I will buy the Framework laptop when a DVORAK keyboard is available

Hey all :wave:
For the ones in need of a Dvorak keyboard, have you considered learning to touch type? :slight_smile:

I’m using a Dvorak US layout for more than 10 years and as I directly learned it by touch typing, I just buy laptops with a standard QWERTY keyboard.

That way I’m never stuck with vendors that don’t provide custom keyboards. And icing on the cake, my colleagues can pair-program on my laptop, I just need to switch back to the QWERTY layout.

1 Like

Same here, except with Colemak.

That being said, I’d like to try out Colemak-DH but, for proper key arrangement, it requires the ISO standard type of keyboard that isn’t sold in North America (where I’m located) where there’s an additional key to the lower-left of “A” that is directly to the right of the left shift.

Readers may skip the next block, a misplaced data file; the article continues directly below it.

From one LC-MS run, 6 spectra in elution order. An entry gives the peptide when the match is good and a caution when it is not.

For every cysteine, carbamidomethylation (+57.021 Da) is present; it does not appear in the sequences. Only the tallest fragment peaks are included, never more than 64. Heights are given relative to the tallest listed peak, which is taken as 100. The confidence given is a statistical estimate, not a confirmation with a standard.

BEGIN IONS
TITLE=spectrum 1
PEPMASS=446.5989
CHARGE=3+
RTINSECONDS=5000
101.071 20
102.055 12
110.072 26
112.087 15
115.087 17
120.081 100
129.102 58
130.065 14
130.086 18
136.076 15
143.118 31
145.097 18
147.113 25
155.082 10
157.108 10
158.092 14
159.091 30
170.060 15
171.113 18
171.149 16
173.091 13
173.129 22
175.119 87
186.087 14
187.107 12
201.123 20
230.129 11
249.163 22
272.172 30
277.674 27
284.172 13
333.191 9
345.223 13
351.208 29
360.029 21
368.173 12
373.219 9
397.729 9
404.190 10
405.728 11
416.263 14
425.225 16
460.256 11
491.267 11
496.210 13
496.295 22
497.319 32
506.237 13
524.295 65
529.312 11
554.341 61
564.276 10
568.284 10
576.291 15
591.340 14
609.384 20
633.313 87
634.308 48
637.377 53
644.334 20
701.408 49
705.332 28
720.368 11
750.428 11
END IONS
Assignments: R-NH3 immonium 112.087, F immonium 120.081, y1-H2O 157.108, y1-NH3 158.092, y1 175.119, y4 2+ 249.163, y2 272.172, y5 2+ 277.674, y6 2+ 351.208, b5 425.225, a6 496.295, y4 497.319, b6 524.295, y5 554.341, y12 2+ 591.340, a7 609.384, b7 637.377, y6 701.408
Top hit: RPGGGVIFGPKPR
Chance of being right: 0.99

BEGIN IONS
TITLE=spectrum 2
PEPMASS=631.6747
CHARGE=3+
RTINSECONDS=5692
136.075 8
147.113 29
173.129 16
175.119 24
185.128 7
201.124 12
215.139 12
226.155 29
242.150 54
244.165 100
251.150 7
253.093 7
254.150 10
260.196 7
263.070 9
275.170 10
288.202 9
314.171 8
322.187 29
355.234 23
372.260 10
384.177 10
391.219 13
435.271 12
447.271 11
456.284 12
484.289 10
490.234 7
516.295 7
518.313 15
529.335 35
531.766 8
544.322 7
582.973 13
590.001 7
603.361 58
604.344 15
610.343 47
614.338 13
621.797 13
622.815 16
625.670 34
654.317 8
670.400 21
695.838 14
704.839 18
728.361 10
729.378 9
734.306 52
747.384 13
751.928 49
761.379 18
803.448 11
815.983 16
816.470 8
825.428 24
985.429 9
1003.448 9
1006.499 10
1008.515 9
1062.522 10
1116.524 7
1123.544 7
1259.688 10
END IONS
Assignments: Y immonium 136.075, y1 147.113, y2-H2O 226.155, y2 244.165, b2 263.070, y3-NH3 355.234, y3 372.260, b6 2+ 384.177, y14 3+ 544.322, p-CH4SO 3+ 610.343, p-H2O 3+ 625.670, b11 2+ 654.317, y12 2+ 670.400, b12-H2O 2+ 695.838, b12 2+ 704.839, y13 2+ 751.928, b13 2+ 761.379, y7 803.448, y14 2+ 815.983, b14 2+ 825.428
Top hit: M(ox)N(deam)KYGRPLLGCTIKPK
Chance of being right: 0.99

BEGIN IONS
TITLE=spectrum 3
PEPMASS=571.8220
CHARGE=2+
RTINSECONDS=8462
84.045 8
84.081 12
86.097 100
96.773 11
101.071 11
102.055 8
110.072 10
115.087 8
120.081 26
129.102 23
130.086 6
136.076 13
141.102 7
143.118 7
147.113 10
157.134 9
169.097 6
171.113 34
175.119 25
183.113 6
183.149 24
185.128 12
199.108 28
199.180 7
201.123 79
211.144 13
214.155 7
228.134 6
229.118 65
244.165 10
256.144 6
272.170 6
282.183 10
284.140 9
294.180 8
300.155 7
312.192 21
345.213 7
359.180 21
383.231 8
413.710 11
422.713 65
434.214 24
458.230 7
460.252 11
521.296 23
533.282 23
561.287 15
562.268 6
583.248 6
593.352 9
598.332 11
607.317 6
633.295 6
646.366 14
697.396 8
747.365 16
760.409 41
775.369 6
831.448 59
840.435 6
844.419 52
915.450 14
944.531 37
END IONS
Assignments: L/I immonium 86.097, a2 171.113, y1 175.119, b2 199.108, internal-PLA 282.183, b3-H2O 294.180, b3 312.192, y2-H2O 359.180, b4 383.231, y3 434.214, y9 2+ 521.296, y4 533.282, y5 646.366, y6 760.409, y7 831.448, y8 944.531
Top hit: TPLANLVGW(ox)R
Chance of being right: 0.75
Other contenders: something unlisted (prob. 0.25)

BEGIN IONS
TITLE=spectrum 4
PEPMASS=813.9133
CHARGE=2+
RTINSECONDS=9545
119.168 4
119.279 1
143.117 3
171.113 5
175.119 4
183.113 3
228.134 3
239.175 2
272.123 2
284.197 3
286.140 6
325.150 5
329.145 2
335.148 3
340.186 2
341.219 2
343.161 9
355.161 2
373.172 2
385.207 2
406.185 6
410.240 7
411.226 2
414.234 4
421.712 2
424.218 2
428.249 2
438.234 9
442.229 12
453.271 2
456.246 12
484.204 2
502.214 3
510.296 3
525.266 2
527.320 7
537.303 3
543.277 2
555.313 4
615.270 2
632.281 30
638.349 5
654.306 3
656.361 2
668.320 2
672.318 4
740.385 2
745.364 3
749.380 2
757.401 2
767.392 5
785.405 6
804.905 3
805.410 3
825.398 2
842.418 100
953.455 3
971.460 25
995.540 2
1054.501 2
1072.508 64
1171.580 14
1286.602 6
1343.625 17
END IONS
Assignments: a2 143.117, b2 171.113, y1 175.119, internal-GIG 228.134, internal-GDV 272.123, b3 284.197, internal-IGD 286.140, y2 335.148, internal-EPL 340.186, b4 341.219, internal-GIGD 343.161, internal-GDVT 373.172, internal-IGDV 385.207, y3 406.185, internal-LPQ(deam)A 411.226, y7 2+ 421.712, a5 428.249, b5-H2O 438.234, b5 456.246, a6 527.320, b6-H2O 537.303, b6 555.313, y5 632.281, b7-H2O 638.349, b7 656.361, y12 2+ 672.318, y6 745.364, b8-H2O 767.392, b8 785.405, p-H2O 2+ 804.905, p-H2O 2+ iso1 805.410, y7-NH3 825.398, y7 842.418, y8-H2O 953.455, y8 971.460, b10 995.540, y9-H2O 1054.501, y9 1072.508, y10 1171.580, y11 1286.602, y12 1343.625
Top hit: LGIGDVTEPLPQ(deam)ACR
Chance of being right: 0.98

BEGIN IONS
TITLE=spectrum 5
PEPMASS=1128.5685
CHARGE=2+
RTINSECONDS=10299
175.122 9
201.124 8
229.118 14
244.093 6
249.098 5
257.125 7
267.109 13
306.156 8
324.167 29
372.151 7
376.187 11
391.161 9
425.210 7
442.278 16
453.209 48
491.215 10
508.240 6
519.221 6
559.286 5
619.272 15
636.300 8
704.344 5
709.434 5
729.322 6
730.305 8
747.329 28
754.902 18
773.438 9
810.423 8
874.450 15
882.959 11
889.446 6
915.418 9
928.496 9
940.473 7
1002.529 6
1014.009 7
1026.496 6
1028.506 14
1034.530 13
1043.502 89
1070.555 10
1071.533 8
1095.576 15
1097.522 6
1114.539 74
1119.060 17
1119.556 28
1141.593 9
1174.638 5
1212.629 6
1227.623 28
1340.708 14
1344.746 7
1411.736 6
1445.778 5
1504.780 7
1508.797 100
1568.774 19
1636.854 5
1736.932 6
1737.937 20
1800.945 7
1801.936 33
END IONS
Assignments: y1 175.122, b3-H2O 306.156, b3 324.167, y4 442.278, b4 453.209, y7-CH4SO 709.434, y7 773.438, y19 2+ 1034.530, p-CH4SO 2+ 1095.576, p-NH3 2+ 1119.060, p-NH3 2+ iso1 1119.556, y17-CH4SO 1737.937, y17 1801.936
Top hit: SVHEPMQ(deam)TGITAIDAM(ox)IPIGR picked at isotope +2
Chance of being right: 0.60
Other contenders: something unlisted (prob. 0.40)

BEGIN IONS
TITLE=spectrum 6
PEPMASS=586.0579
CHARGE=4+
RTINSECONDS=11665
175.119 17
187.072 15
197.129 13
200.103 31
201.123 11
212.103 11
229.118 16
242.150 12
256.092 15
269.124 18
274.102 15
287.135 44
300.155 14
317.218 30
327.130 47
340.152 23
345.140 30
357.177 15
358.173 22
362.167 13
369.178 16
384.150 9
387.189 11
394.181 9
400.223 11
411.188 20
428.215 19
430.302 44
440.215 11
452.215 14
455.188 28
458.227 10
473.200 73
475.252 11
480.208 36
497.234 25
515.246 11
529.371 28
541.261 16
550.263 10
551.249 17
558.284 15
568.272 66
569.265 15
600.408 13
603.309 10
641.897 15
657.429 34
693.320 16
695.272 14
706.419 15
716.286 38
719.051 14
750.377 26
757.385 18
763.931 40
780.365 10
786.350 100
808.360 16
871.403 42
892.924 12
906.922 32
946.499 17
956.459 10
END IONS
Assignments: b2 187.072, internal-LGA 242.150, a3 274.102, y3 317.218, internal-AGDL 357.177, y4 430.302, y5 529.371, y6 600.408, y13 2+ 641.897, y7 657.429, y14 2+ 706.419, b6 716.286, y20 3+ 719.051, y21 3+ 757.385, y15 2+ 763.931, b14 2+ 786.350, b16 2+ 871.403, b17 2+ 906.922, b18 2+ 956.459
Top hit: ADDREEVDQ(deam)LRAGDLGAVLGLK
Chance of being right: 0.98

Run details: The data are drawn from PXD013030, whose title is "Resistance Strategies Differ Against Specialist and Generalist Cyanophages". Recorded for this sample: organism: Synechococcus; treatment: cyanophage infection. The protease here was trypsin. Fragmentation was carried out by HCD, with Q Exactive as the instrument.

So a Colemak-DH ISO standard physical keyboard would be swell!

(you can technically use Colemak-DH on a North American-style ANSI keyboard but that variant moves the “Z” key to where “B” is located and, as someone that uses Ctrl+Z quite often, I’d prefer to not make that specific keyboard shortcut a pain to use - especially since I have small hands)

(it is slightly amusing though that, as shown by “Onboard” using the Colemak-DH ISO on my ANSI keyboard does result in two backslash keys)

1 Like

Considering that keycaps can be re-arranged, it would probably be efficient to simply sell the two bumped keycaps for a given layout (U & H for Dvorak, etc.) and flat F & J keycaps as opposed to an entire keyboard. And for more popular layouts such as Dvorak, whole keyboards for those who don’t want to risk it with their keycaps would also be good :slight_smile:

I actually second this, with QMK people can get blank keyboards and reprogram them.

1 Like